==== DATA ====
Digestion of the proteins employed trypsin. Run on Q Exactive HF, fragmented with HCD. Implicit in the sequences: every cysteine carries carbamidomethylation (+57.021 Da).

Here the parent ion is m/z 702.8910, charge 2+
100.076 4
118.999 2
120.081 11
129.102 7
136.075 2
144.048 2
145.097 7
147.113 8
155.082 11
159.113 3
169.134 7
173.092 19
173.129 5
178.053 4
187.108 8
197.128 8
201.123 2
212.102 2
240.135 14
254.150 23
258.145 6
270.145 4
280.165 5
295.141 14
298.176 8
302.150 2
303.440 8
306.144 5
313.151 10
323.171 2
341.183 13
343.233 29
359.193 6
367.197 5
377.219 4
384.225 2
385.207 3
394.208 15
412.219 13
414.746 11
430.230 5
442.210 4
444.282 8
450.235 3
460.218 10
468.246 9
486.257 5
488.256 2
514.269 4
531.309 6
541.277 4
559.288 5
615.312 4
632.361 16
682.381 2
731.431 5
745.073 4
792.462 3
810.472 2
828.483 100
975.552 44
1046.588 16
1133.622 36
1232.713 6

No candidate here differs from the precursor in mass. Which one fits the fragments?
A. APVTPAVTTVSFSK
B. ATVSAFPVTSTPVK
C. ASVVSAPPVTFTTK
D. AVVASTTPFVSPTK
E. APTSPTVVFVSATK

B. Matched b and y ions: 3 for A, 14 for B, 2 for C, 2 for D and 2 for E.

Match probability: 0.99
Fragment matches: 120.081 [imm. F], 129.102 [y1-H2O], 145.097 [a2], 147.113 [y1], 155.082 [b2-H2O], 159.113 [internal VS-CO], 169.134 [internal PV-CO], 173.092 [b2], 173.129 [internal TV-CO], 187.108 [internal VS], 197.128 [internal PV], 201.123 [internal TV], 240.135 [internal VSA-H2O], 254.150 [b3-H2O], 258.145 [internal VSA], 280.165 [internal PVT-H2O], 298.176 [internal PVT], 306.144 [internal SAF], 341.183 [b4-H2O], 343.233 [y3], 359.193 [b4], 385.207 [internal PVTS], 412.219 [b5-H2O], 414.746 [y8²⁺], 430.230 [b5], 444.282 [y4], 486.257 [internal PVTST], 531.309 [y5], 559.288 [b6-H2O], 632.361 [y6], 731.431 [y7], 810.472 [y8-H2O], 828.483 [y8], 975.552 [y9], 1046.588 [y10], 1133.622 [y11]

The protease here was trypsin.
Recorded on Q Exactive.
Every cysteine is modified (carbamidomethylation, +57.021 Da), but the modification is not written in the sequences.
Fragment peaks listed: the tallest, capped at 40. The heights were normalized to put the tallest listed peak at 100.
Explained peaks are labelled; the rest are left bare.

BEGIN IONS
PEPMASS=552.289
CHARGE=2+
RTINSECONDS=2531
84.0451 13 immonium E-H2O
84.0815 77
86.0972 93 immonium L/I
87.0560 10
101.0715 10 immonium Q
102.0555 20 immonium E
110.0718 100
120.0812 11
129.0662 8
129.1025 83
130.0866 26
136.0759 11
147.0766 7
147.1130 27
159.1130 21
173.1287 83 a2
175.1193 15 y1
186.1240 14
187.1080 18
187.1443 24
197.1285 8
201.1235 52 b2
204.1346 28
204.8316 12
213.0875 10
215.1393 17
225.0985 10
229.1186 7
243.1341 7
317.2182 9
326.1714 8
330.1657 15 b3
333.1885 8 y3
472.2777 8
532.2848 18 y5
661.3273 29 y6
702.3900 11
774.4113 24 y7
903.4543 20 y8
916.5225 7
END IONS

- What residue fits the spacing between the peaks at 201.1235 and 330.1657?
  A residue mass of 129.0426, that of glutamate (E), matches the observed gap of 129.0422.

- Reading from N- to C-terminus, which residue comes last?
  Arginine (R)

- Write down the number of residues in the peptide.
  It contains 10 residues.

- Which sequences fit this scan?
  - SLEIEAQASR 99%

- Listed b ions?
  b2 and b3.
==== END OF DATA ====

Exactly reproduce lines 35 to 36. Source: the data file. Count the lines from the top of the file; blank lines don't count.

359.193 6
367.197 5